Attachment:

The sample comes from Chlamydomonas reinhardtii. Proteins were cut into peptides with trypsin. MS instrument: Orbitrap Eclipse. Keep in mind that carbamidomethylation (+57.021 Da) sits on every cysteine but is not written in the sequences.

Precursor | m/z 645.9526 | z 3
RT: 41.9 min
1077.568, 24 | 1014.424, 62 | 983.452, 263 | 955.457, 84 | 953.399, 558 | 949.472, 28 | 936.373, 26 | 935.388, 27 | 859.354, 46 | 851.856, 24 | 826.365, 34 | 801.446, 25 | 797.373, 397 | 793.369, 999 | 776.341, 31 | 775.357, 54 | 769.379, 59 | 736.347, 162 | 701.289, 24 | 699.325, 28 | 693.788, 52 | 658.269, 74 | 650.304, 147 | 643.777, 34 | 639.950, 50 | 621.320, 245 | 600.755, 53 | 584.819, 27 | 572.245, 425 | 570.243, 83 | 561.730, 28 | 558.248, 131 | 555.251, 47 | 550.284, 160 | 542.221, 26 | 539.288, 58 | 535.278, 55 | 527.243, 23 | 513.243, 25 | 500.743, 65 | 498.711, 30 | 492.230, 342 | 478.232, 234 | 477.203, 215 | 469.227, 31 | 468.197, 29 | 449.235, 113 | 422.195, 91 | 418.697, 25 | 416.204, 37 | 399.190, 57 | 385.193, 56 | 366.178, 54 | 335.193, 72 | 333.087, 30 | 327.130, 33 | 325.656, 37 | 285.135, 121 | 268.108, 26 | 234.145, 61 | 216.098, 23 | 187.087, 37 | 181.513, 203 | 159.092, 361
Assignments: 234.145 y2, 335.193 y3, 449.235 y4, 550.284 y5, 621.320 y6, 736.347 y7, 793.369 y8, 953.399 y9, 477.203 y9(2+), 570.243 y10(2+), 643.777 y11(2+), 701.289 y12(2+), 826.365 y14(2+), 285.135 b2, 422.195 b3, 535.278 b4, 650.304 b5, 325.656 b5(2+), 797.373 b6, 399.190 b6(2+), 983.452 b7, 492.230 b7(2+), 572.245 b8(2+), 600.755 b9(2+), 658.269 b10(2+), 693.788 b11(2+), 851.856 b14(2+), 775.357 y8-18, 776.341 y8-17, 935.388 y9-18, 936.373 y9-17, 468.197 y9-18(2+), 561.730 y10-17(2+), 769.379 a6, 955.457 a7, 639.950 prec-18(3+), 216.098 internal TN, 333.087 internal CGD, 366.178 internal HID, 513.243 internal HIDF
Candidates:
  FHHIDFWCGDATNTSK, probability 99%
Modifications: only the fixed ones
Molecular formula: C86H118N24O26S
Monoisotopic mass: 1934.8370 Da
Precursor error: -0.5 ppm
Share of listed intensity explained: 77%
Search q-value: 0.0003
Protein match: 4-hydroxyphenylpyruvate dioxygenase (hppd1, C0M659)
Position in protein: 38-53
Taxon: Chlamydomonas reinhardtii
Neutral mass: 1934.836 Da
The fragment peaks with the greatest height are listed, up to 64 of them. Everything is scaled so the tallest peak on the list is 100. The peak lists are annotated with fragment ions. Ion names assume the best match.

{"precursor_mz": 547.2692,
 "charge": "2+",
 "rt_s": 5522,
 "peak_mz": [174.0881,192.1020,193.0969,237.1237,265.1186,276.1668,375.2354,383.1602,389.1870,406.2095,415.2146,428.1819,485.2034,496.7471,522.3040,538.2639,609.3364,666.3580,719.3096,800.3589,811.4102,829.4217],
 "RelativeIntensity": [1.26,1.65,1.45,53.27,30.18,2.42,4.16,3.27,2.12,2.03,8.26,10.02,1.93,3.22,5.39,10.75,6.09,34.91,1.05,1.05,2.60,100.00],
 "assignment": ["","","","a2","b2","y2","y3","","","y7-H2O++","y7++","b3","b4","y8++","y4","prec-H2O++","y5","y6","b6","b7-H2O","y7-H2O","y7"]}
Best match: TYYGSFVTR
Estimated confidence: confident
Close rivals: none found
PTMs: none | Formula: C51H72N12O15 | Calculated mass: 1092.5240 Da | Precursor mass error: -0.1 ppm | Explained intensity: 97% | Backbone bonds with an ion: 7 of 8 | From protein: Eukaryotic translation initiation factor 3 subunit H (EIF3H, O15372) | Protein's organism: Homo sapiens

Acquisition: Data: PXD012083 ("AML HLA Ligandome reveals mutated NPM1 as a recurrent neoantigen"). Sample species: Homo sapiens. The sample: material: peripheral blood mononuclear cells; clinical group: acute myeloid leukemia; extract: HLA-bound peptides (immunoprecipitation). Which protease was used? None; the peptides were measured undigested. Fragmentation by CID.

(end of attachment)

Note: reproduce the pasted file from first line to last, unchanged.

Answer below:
The sample comes from Chlamydomonas reinhardtii. Proteins were cut into peptides with trypsin. MS instrument: Orbitrap Eclipse. Keep in mind that carbamidomethylation (+57.021 Da) sits on every cysteine but is not written in the sequences.

Precursor | m/z 645.9526 | z 3
RT: 41.9 min
1077.568, 24 | 1014.424, 62 | 983.452, 263 | 955.457, 84 | 953.399, 558 | 949.472, 28 | 936.373, 26 | 935.388, 27 | 859.354, 46 | 851.856, 24 | 826.365, 34 | 801.446, 25 | 797.373, 397 | 793.369, 999 | 776.341, 31 | 775.357, 54 | 769.379, 59 | 736.347, 162 | 701.289, 24 | 699.325, 28 | 693.788, 52 | 658.269, 74 | 650.304, 147 | 643.777, 34 | 639.950, 50 | 621.320, 245 | 600.755, 53 | 584.819, 27 | 572.245, 425 | 570.243, 83 | 561.730, 28 | 558.248, 131 | 555.251, 47 | 550.284, 160 | 542.221, 26 | 539.288, 58 | 535.278, 55 | 527.243, 23 | 513.243, 25 | 500.743, 65 | 498.711, 30 | 492.230, 342 | 478.232, 234 | 477.203, 215 | 469.227, 31 | 468.197, 29 | 449.235, 113 | 422.195, 91 | 418.697, 25 | 416.204, 37 | 399.190, 57 | 385.193, 56 | 366.178, 54 | 335.193, 72 | 333.087, 30 | 327.130, 33 | 325.656, 37 | 285.135, 121 | 268.108, 26 | 234.145, 61 | 216.098, 23 | 187.087, 37 | 181.513, 203 | 159.092, 361
Assignments: 234.145 y2, 335.193 y3, 449.235 y4, 550.284 y5, 621.320 y6, 736.347 y7, 793.369 y8, 953.399 y9, 477.203 y9(2+), 570.243 y10(2+), 643.777 y11(2+), 701.289 y12(2+), 826.365 y14(2+), 285.135 b2, 422.195 b3, 535.278 b4, 650.304 b5, 325.656 b5(2+), 797.373 b6, 399.190 b6(2+), 983.452 b7, 492.230 b7(2+), 572.245 b8(2+), 600.755 b9(2+), 658.269 b10(2+), 693.788 b11(2+), 851.856 b14(2+), 775.357 y8-18, 776.341 y8-17, 935.388 y9-18, 936.373 y9-17, 468.197 y9-18(2+), 561.730 y10-17(2+), 769.379 a6, 955.457 a7, 639.950 prec-18(3+), 216.098 internal TN, 333.087 internal CGD, 366.178 internal HID, 513.243 internal HIDF
Candidates:
  FHHIDFWCGDATNTSK, probability 99%
Modifications: only the fixed ones
Molecular formula: C86H118N24O26S
Monoisotopic mass: 1934.8370 Da
Precursor error: -0.5 ppm
Share of listed intensity explained: 77%
Search q-value: 0.0003
Protein match: 4-hydroxyphenylpyruvate dioxygenase (hppd1, C0M659)
Position in protein: 38-53
Taxon: Chlamydomonas reinhardtii
Neutral mass: 1934.836 Da
The fragment peaks with the greatest height are listed, up to 64 of them. Everything is scaled so the tallest peak on the list is 100. The peak lists are annotated with fragment ions. Ion names assume the best match.

{"precursor_mz": 547.2692,
 "charge": "2+",
 "rt_s": 5522,
 "peak_mz": [174.0881,192.1020,193.0969,237.1237,265.1186,276.1668,375.2354,383.1602,389.1870,406.2095,415.2146,428.1819,485.2034,496.7471,522.3040,538.2639,609.3364,666.3580,719.3096,800.3589,811.4102,829.4217],
 "RelativeIntensity": [1.26,1.65,1.45,53.27,30.18,2.42,4.16,3.27,2.12,2.03,8.26,10.02,1.93,3.22,5.39,10.75,6.09,34.91,1.05,1.05,2.60,100.00],
 "assignment": ["","","","a2","b2","y2","y3","","","y7-H2O++","y7++","b3","b4","y8++","y4","prec-H2O++","y5","y6","b6","b7-H2O","y7-H2O","y7"]}
Best match: TYYGSFVTR
Estimated confidence: confident
Close rivals: none found
PTMs: none | Formula: C51H72N12O15 | Calculated mass: 1092.5240 Da | Precursor mass error: -0.1 ppm | Explained intensity: 97% | Backbone bonds with an ion: 7 of 8 | From protein: Eukaryotic translation initiation factor 3 subunit H (EIF3H, O15372) | Protein's organism: Homo sapiens

Acquisition: Data: PXD012083 ("AML HLA Ligandome reveals mutated NPM1 as a recurrent neoantigen"). Sample species: Homo sapiens. The sample: material: peripheral blood mononuclear cells; clinical group: acute myeloid leukemia; extract: HLA-bound peptides (immunoprecipitation). Which protease was used? None; the peptides were measured undigested. Fragmentation by CID.